Tiffany Turtleback lantern

The top lot of the Tiffany lamps was a Turtleback lantern, not a table lamp. It sold as lot #802 for $67,650, including buyer’s premium, against a pre-sale estimate of $25,000 – $35,000.

Thomas Webb & Sons Alligator perfume bottle, Morphy lot #909

The most unexpected result of the sale was for lot #909, a rare glass alligator perfume bottle in its original box. Bidding started online at $400 and continued for 77 bids until it was finally sold in the auction room for the astonishing price of $67,200, against a pre-sale estimate of $800 – $1,500. Apparently it was a very rare bottle by Thomas Webb & Sons, pictured in some obscure literature, but never seen in person. The sale was winding down after selling over 900 lots when the excitement started. It sold just a few lots short of the end of the sale at lot #926. Nobody in the room was expecting that kind of action so late in the sale. Morphy’s didn’t know what they had, so they just catalogued it as a rare alligator bottle, with no known attribution. At least two bidders knew what it was and that’s all it took for a fantastic result.

For the complete results of both days of the sale, click here.


No shows until the Baltimore Art, Antique & Jewelry Show at the end of the summer, August 30 – September 2, 2018, as we were forced to give up shows like Denver. Unfortunately the Baltimore show promoter has moved the show one week later than usual, to the Labor Day weekend. The show used to be held over the Labor Day weekend, but that was many years ago. The show is wonderful, so we’ll continue to exhibit there regardless of the change of dates.

We’re still very much in business between shows, so please don’t hesitate to email or call. I recently listed some of the new items on my website and will list more every week. Click Philip Chasen Antiques to take a look. I will make every effort to actively list new items as often as time permits. I always strive to offer the finest objects for sale on my website and at every show. There are many items for sale, sold items with prices and free lessons about glass and lamps. And remember to keep reading my blog.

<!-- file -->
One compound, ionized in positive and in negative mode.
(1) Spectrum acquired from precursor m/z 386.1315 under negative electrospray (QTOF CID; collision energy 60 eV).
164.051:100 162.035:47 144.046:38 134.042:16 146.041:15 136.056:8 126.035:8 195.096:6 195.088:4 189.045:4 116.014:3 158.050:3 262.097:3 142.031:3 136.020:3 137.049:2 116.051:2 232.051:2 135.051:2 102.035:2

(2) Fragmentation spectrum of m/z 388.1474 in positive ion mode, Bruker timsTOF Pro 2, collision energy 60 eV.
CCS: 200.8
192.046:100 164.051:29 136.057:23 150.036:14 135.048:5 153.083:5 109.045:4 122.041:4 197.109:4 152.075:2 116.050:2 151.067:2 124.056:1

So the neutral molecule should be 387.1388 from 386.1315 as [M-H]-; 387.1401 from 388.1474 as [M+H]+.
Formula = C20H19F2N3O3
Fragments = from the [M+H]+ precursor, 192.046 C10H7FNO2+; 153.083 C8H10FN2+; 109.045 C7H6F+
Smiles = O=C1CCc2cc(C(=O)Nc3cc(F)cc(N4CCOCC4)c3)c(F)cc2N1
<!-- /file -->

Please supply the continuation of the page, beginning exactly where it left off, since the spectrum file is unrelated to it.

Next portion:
Good results for some Tiffany Studios lamps at Sotheby’s New York Important Design sale, May 24, 2018

For the foreseeable future, I will publish once a week on Monday.


Sotheby’s New York held an Important Design auction on May 24, 2018 with total sales of $13,663,250. Included in the sale were 45 lots of glass, candlesticks and lamps by Tiffany Studios — the topic of today’s post. Results were mixed with unexpectedly high prices for some items and low prices for others.

Tifffany Elaborate Peony table lamp, Sotheby’s lot #311

Lot #311, a magnificent Elaborate Peony, was the top lot of the Tiffany selection. It sold for $735,000, including buyer’s premium, against a pre-sale estimate of $400,000 — $600,000. Seemingly this was a good result, but I suspect it would have done much better if the lamp had been sold in the previous December sale where prices were smoking for lamps of this quality.

Tiffany 12-light lily floor lamp, Sotheby’s lot #323

Lot #323 was not a fine example of a Tiffany 12-light lily floor lamp. The finish was bronze doré, in fair condition — not as nice or as desirable as the patina finish. Additionally the lily shades were assembled and not a very good match. It brought the astonishing price of $137,500, including buyer’s premium, against a pre-sale estimate of $30,000 – $50,000. Apparently lily lamps have become hot items of late, including lot #306, a 7-light lily table lamp, which sold for the equally astonishing price of $37,500.

For the complete results of the sale, click here.


No shows until the Baltimore Art, Antique & Jewelry Show at the end of the summer, August 30 – September 2, 2018, as we were forced to give up shows like Denver. Unfortunately the Baltimore show promoter has moved the show one week later than usual, to the Labor Day weekend. The show used to be held over the Labor Day weekend, but that was many years ago. The show is wonderful, so we’ll continue to exhibit there regardless of the change of dates.

We’re still very much in business between shows, so please don’t hesitate to email or call. I recently listed some of the new items on my website and will list more every week. Click Philip Chasen Antiques to take a look. I will make every effort to actively list new items as often as time permits. I always strive to offer the finest objects for sale on my website and at every show. There are many items for sale, sold items with prices and free lessons about glass and lamps. And remember to keep reading my blog.